“How are you sleeping?” It’s such a simple little questionFor most of my life no one even bothered asking. Sure, maybe during finals or after a breakup when I’d walk around with big circles under my eyes but mostly it just didn’t come up. If it had been a common line of inquiry I would have answered it with little thought, “How am I sleeping? Huh, let me think…well yesterday I cruised into the local brunch joint only to find that I’d missed the pancake menu and they had moved onto to pasta and burgers, SO… pretty well I guess.”

But now, now that I have a child, now that sleep is as fragile and as volatile as an eggshell in a tornado that question has become dense and weighted. I think deeply and grow tense every time it is asked. And it is asked ALL THE TIME.

It’s like when I’d be home for Thanksgiving after college and everyone would want to know, “What have you been doing?” The entire kitchen could be on fire, aliens could be landing on the back porch and still everyone would want the answer to this question. On good years I’d answer proudly and with great confidence. I’d pluck my choice experiences from a pool of many and launch into a detailed description.

Well…I’ve been working on a national cartoon and writing a ton, but that doesn’t fill me completely, so I’m also teaching. I really have a passion for that! Did I mention I’m in grad school too?  Yes, I am. It’s really coming together.  All those little choices I made along the way have brought me to this moment. What’s the word for that…serendipity, karma, fate… oh I forget, anyway, how are you?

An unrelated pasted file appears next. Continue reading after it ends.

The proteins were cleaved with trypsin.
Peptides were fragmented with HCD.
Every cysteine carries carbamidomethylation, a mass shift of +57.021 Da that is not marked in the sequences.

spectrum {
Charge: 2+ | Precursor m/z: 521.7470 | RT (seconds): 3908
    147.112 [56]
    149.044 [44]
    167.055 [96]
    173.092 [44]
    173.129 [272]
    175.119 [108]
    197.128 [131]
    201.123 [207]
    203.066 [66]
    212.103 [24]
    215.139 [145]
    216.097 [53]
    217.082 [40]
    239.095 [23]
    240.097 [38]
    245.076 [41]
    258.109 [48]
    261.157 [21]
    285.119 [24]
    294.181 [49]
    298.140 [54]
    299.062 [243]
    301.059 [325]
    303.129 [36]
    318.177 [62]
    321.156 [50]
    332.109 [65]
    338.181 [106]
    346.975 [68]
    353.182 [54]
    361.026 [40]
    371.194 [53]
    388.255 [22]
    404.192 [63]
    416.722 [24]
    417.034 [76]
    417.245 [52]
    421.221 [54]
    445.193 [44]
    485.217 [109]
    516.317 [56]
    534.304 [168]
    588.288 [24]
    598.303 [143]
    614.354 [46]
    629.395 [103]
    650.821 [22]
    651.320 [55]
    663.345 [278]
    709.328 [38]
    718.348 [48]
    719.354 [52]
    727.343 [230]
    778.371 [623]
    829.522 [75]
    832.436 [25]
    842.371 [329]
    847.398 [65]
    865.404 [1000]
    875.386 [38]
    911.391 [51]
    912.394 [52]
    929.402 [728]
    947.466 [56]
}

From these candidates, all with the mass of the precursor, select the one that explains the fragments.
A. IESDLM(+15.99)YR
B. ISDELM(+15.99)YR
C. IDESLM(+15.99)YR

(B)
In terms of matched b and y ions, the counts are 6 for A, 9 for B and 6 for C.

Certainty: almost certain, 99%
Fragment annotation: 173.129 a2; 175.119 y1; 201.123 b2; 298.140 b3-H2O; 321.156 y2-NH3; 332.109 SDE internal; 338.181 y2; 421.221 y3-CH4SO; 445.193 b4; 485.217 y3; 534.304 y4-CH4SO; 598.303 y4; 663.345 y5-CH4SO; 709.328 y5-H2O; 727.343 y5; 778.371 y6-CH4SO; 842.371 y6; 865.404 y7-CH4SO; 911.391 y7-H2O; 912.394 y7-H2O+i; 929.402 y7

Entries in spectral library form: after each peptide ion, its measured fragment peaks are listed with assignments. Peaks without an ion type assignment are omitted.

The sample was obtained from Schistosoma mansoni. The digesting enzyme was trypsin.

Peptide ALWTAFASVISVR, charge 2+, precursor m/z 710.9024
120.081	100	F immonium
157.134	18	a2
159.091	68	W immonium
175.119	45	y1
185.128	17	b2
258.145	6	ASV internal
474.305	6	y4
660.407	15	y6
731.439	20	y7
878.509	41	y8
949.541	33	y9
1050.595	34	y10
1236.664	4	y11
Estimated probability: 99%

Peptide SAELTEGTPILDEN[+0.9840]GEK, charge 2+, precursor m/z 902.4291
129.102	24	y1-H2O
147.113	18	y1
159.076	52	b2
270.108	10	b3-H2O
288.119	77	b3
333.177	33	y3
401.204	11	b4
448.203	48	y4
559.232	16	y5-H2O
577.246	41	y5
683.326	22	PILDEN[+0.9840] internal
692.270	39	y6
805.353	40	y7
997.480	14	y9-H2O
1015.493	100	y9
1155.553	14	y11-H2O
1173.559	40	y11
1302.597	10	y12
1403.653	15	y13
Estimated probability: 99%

But on a bad year, a year where I was feeling like I’d never be much of anything, a year where I’d spent the bulk of my time answering phones in a mini suite or filling lunch orders at a temp job, I’d dream up ways to avoid the question all together.

I’m sorry what did you ask? Did you ask what I’ve been doing? Well…ummm… I’ve got a lot of ideas so I’m thinking about doing something with those and I’ve got a friend who’s got some ideas too so we might collaborate, which is really exciting. But that’s kind of big picture stuff. For now I’m just working in a building. There’s free coffee and a great view of even bigger buildings so that’s cool, anyway… I’m going to see if my mom needs help in the kitchen.